Mattel finds itself ensnarled within the eye of a burgeoning, global problem that's far bigger than Mattel or even the toy industry. A rash of recalls is feeding a growing consumer fear of all products particularly seafood, pet-food ingredients and now, toys that carry the stamp "Made in China."

But it's the recent rat-a-tat toy recalls that appear to be leaving the deepest scars in parents' psyches.

"A parent's most basic role is to protect the child," says Robert Butterworth, a child psychologist. "Any parent who hears a toy may make the child sick is a very angry parent."

Kristina Rutkowski of Ann Arbor, Mich., says she is considering boycotting all Chinese-made toys.

For Christmas presents for her two boys, ages 4 and 1, she plans to purchase lots of Legos (made in Denmark, Mexico and the Czech Republic) and toy trains made in Missouri.

Never mind that no injuries have been reported from any of the products involved in yesterday's recalls. That's according to Nancy Nord, acting chairman of the Consumer Product Safety Commission. The broad scope of the recall, she says, was to "prevent any injuries from occurring."

A Polly Pocket recall in November, however, was prompted by reports of injuries from magnets used in various toys. One child has died, and 19 others have needed surgery since 2003 as a result of swallowing magnets used in toys, the government said.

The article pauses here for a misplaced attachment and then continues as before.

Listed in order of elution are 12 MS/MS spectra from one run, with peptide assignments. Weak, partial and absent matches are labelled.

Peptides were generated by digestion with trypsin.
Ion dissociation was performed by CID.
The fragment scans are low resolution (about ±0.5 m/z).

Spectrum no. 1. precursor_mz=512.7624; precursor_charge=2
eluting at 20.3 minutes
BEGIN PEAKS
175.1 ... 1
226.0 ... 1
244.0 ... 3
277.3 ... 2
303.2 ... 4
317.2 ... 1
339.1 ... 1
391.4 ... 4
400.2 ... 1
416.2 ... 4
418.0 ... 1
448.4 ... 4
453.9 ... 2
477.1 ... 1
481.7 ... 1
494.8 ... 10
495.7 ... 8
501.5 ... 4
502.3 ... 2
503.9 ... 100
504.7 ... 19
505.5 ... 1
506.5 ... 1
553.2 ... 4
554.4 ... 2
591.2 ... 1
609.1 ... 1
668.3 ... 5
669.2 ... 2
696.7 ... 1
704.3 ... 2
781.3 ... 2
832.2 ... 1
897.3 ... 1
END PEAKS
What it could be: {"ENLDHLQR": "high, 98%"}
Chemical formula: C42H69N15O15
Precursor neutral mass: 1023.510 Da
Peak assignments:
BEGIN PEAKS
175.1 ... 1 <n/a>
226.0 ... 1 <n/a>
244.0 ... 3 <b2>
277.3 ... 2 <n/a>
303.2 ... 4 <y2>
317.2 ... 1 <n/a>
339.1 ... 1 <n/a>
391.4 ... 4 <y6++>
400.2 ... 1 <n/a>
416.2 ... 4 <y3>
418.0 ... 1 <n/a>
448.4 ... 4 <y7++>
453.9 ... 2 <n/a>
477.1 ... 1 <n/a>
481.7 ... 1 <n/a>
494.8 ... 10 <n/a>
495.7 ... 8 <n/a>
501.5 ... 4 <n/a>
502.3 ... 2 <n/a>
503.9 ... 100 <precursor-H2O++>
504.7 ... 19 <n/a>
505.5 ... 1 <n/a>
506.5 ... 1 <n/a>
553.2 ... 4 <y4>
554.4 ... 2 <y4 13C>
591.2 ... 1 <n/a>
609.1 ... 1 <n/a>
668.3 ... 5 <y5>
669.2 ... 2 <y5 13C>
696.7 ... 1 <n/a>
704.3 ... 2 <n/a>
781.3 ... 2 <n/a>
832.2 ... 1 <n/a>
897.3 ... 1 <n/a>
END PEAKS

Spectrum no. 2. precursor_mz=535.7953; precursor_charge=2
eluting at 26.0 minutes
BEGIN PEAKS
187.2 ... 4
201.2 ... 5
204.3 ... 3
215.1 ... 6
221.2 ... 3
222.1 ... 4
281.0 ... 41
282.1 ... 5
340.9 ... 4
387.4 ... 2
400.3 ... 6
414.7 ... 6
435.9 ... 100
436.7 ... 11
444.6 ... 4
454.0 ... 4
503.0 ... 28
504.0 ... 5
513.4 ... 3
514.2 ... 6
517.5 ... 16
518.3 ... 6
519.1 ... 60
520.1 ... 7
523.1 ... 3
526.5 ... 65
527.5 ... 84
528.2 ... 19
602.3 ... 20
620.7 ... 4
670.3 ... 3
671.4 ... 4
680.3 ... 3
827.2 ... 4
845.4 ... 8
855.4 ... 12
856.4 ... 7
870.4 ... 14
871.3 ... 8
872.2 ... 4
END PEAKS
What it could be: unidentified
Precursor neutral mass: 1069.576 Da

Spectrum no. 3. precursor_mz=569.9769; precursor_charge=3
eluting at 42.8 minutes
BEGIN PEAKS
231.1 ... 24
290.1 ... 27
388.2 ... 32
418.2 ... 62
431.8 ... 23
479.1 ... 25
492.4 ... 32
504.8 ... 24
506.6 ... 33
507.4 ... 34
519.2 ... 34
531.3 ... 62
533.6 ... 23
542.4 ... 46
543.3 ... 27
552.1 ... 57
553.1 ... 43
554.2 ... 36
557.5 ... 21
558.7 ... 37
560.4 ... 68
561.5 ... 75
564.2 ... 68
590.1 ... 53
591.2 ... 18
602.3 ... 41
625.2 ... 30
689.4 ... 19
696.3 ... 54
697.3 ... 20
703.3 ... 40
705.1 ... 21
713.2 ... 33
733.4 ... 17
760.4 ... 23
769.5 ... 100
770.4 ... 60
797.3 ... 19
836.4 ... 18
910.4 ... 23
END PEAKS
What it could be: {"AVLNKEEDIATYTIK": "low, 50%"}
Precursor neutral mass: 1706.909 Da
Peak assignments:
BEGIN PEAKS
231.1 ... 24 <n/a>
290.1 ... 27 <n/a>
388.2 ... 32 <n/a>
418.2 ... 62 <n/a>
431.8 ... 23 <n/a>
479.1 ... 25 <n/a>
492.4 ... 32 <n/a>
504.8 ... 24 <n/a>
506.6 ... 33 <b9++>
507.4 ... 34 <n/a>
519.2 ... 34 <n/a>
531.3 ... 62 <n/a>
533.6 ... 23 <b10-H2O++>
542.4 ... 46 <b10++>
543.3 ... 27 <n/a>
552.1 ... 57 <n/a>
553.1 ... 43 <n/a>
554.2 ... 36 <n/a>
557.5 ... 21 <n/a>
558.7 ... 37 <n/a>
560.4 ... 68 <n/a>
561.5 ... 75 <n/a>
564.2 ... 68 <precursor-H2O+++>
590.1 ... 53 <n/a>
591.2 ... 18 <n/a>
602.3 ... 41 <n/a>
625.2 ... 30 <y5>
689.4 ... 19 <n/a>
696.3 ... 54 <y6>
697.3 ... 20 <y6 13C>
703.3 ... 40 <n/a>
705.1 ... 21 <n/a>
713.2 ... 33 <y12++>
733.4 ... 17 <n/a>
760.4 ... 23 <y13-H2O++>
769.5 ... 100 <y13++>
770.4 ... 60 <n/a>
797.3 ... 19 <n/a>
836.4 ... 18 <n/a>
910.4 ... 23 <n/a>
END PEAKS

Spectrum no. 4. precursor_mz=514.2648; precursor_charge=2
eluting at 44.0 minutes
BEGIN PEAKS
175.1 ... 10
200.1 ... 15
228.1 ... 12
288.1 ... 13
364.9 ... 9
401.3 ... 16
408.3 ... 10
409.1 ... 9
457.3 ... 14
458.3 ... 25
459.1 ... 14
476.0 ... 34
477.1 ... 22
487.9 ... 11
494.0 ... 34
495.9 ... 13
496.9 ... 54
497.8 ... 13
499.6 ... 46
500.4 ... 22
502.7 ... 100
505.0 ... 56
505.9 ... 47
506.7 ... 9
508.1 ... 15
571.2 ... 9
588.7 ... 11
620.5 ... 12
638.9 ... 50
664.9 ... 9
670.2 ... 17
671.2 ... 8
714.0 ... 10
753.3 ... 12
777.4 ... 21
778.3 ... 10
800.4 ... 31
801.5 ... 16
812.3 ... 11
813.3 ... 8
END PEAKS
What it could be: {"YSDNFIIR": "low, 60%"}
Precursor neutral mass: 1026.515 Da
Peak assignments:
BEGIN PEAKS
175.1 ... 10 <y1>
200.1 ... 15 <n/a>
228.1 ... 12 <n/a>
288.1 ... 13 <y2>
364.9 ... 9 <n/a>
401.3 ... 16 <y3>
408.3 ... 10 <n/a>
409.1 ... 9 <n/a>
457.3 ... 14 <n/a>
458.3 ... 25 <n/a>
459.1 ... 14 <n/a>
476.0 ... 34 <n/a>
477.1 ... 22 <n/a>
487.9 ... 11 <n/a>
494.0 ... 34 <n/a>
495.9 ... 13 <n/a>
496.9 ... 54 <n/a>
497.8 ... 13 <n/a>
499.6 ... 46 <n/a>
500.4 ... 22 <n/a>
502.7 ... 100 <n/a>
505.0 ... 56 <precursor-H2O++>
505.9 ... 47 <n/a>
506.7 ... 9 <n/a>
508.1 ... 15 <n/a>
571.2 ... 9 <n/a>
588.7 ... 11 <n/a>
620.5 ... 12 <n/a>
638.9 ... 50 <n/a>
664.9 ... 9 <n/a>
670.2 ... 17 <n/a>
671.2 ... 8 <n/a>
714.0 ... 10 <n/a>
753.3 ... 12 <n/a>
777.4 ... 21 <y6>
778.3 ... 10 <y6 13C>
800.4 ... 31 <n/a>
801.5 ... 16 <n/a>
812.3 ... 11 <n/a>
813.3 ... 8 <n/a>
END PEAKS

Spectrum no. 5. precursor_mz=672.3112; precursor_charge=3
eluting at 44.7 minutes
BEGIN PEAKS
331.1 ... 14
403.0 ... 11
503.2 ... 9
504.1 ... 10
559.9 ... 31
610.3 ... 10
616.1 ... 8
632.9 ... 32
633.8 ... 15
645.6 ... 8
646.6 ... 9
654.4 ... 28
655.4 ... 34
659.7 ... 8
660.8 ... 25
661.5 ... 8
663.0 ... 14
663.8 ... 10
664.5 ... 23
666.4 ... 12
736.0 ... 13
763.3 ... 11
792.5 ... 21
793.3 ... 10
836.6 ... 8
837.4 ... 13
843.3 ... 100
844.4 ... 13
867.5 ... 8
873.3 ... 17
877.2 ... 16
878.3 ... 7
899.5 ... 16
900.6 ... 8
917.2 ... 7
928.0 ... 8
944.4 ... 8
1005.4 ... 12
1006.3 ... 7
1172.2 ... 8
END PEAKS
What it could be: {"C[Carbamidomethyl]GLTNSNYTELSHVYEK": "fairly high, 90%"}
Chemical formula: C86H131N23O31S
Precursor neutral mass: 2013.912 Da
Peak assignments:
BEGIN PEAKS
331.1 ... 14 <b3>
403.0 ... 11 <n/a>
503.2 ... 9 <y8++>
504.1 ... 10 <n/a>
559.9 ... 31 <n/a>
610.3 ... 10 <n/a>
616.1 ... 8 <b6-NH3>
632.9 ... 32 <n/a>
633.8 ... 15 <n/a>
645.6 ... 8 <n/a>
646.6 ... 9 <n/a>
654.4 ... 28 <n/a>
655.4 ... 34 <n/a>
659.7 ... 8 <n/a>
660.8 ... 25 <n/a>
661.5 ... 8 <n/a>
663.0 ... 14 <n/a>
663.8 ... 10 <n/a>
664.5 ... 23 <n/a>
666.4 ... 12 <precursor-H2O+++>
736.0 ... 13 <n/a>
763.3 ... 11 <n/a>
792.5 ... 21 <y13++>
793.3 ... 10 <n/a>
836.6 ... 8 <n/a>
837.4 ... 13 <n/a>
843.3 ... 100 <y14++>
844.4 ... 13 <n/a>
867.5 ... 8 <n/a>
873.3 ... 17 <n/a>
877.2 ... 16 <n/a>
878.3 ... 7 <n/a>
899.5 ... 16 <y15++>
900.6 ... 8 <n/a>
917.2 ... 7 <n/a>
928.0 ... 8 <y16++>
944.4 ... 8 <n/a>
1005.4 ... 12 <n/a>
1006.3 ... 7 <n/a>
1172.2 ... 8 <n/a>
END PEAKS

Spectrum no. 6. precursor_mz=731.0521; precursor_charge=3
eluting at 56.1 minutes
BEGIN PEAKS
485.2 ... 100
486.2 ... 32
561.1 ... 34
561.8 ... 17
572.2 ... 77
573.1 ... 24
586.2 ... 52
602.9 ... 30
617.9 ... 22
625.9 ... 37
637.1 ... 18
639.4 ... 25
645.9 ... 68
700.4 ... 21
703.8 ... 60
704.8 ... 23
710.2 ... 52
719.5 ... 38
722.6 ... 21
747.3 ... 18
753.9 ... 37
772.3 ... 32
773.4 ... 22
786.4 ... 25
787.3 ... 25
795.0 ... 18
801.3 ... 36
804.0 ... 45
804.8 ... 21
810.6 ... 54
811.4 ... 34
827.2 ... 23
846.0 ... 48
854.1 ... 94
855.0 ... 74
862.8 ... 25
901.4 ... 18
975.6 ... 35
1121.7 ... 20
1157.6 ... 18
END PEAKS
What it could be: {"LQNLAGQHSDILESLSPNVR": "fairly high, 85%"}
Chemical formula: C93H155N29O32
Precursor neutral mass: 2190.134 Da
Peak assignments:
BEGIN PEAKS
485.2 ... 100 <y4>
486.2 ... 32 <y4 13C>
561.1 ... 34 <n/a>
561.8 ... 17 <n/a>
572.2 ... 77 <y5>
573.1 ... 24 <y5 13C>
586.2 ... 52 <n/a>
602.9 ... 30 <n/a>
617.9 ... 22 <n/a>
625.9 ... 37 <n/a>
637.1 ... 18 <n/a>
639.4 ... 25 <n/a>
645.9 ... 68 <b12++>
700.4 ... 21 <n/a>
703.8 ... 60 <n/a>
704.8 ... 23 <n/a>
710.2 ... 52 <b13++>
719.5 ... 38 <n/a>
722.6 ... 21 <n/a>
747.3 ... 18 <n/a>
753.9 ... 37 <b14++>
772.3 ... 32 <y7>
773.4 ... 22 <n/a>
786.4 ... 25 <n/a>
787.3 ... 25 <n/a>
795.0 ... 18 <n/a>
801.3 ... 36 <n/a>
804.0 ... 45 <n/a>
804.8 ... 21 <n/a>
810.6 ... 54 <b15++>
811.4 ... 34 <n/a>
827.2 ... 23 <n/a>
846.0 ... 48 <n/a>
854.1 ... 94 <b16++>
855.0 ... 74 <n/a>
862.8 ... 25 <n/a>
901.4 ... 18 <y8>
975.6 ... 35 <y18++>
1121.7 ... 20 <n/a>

Mattel has stopped selling the products recalled yesterday, under an agreement negotiated with the safety commission. The company is offering replacement products to consumers.

Meanwhile, retailers have been instructed to remove the products from their shelves.

That's not a big issue at Wal-Mart, the nation's largest toy seller, because the majority of the toys recalled yesterday are "not currently being sold," said spokeswoman Melissa O'Brien.

The toys recalled yesterday were sold from 2002 to 2006, she said, and Wal-Mart is set up to accept the toys for refunds.

The recalls could cost Mattel $25 million in sales this year and $40 million next year, estimated Gerrick Johnson, analyst at BMO Capital Markets. Yesterday, shares fell 57 cents, or 2.4 percent, to $23.

Amid an outpouring of criticism from bloggers, industry analysts and parents of young children, Mattel responded forcefully yesterday. Its CEO led the charge with a letter to consumers in national newspaper ads, TV appearances and a press conference followed by one-on-one media interviews.

"What's important to parents is what we do about it," Eckert said in a telephone interview with USA Today. "I'm a father of four. We're doing everything we can."

Eckert said that includes a three-step program that aims to prevent such an episode from recurring:

  • Testing paint. The company will now require use only of paint from certified suppliers.

  • Testing toys. Every production run of finished toys will be tested to ensure compliance.

  • Inspecting vendors. Mattel plans to tighten controls at vendor facilities and conduct unannounced, random inspections.